Smith's "Mike" persona has been described as a bland, naïve, "perpetually hapless, perennially upbeat everyman" or "wise fool," who stubbornly pursues small-time entrepreneurial schemes and social goals with knotted brows and a "peculiar combination of puppyish enthusiasm and quiet desperation." His attempts to achieve the American Dream - through exhausted trends, dominant viewpoints, and ad-copy tropes - are presented with a mix of gullibility, can-do Dale Carnegie-like optimism, pathos and culpability and in environments employing knowingly tacky design. New York Times critic Roberta Smith described Mike as "a latter-day Willie Loman, who makes everything in sight ricochet between post-modern irony and a genuine sense of sorrow for the many Mikes drifting across the American landscape."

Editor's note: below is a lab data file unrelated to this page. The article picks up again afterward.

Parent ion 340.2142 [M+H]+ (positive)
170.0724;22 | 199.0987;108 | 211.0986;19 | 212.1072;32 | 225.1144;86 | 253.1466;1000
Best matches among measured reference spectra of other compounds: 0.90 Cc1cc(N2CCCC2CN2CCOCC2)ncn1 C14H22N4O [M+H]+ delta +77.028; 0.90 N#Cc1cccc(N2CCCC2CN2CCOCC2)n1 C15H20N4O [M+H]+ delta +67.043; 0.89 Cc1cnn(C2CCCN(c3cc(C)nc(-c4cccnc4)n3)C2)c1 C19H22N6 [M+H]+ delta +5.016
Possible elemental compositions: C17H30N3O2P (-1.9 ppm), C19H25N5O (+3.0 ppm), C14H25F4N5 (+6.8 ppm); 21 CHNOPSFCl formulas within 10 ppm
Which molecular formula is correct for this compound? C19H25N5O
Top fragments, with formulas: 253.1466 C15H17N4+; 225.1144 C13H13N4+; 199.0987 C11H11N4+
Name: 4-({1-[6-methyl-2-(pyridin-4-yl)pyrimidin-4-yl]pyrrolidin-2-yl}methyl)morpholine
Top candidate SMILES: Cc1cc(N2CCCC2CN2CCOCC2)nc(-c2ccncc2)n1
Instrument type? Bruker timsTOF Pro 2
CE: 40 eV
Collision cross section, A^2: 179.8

Mike first appeared in performance works and then video collaborations between Smith and director Mark Fischer. In the video Down in the Rec Room (1979), Mike is presented endlessly waiting in signature boxer shorts for party guests that never arrive and interacting instead with cheesy media personalities heard on the audio track or viewed on a television. Secret Horror (1980) depicted a Muzak-scored nightmare in which Mike's apartment is besieged by a mysteriously dropping ceiling, a "party" attended only by tall ghosts, and 1960s pop-culture imperatives from TV game shows, sitcoms, music and commercial brands. Smith also performed as Mike in USA Free-Style Disco Championship (1979), competing at the twilight of the disco era in a real disco contest at New York's Copacabana nightclub and placing twelfth (last).